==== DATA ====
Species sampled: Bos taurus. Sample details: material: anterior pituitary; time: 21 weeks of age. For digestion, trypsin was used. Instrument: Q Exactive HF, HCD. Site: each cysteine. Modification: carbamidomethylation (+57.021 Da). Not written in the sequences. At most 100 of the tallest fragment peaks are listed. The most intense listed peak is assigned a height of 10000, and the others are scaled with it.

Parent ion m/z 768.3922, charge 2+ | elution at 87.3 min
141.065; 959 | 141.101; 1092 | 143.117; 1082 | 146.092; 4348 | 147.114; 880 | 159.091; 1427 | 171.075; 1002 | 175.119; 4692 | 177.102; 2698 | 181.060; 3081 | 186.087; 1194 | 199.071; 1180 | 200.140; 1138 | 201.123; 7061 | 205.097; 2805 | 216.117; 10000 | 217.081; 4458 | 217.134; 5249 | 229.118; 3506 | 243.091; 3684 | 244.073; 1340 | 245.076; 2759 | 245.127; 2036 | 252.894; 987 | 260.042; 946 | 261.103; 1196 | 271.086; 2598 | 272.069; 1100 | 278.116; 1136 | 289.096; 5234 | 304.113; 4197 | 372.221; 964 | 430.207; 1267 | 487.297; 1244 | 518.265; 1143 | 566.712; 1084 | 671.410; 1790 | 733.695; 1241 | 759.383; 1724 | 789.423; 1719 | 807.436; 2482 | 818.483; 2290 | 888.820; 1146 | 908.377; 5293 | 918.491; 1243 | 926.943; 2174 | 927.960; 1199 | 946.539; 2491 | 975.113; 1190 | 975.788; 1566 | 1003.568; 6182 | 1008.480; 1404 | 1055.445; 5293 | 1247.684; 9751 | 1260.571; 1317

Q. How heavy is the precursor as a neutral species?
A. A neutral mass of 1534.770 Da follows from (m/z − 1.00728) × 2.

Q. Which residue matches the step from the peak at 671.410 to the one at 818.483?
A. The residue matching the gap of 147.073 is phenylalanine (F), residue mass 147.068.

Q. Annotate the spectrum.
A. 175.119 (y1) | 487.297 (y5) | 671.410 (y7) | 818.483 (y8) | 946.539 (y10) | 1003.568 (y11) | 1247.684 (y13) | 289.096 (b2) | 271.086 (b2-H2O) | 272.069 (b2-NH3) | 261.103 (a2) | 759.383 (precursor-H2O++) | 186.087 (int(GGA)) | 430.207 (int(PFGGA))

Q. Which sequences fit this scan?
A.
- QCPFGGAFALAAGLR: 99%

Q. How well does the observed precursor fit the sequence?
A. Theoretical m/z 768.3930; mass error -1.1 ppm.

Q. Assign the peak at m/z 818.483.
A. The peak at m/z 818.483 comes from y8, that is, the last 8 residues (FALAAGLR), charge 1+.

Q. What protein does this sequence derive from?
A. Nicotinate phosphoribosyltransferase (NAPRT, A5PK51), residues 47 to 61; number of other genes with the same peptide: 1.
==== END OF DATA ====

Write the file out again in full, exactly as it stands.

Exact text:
Species sampled: Bos taurus. Sample details: material: anterior pituitary; time: 21 weeks of age. For digestion, trypsin was used. Instrument: Q Exactive HF, HCD. Site: each cysteine. Modification: carbamidomethylation (+57.021 Da). Not written in the sequences. At most 100 of the tallest fragment peaks are listed. The most intense listed peak is assigned a height of 10000, and the others are scaled with it.

Parent ion m/z 768.3922, charge 2+ | elution at 87.3 min
141.065; 959 | 141.101; 1092 | 143.117; 1082 | 146.092; 4348 | 147.114; 880 | 159.091; 1427 | 171.075; 1002 | 175.119; 4692 | 177.102; 2698 | 181.060; 3081 | 186.087; 1194 | 199.071; 1180 | 200.140; 1138 | 201.123; 7061 | 205.097; 2805 | 216.117; 10000 | 217.081; 4458 | 217.134; 5249 | 229.118; 3506 | 243.091; 3684 | 244.073; 1340 | 245.076; 2759 | 245.127; 2036 | 252.894; 987 | 260.042; 946 | 261.103; 1196 | 271.086; 2598 | 272.069; 1100 | 278.116; 1136 | 289.096; 5234 | 304.113; 4197 | 372.221; 964 | 430.207; 1267 | 487.297; 1244 | 518.265; 1143 | 566.712; 1084 | 671.410; 1790 | 733.695; 1241 | 759.383; 1724 | 789.423; 1719 | 807.436; 2482 | 818.483; 2290 | 888.820; 1146 | 908.377; 5293 | 918.491; 1243 | 926.943; 2174 | 927.960; 1199 | 946.539; 2491 | 975.113; 1190 | 975.788; 1566 | 1003.568; 6182 | 1008.480; 1404 | 1055.445; 5293 | 1247.684; 9751 | 1260.571; 1317

Q. How heavy is the precursor as a neutral species?
A. A neutral mass of 1534.770 Da follows from (m/z − 1.00728) × 2.

Q. Which residue matches the step from the peak at 671.410 to the one at 818.483?
A. The residue matching the gap of 147.073 is phenylalanine (F), residue mass 147.068.

Q. Annotate the spectrum.
A. 175.119 (y1) | 487.297 (y5) | 671.410 (y7) | 818.483 (y8) | 946.539 (y10) | 1003.568 (y11) | 1247.684 (y13) | 289.096 (b2) | 271.086 (b2-H2O) | 272.069 (b2-NH3) | 261.103 (a2) | 759.383 (precursor-H2O++) | 186.087 (int(GGA)) | 430.207 (int(PFGGA))

Q. Which sequences fit this scan?
A.
- QCPFGGAFALAAGLR: 99%

Q. How well does the observed precursor fit the sequence?
A. Theoretical m/z 768.3930; mass error -1.1 ppm.

Q. Assign the peak at m/z 818.483.
A. The peak at m/z 818.483 comes from y8, that is, the last 8 residues (FALAAGLR), charge 1+.

Q. What protein does this sequence derive from?
A. Nicotinate phosphoribosyltransferase (NAPRT, A5PK51), residues 47 to 61; number of other genes with the same peptide: 1.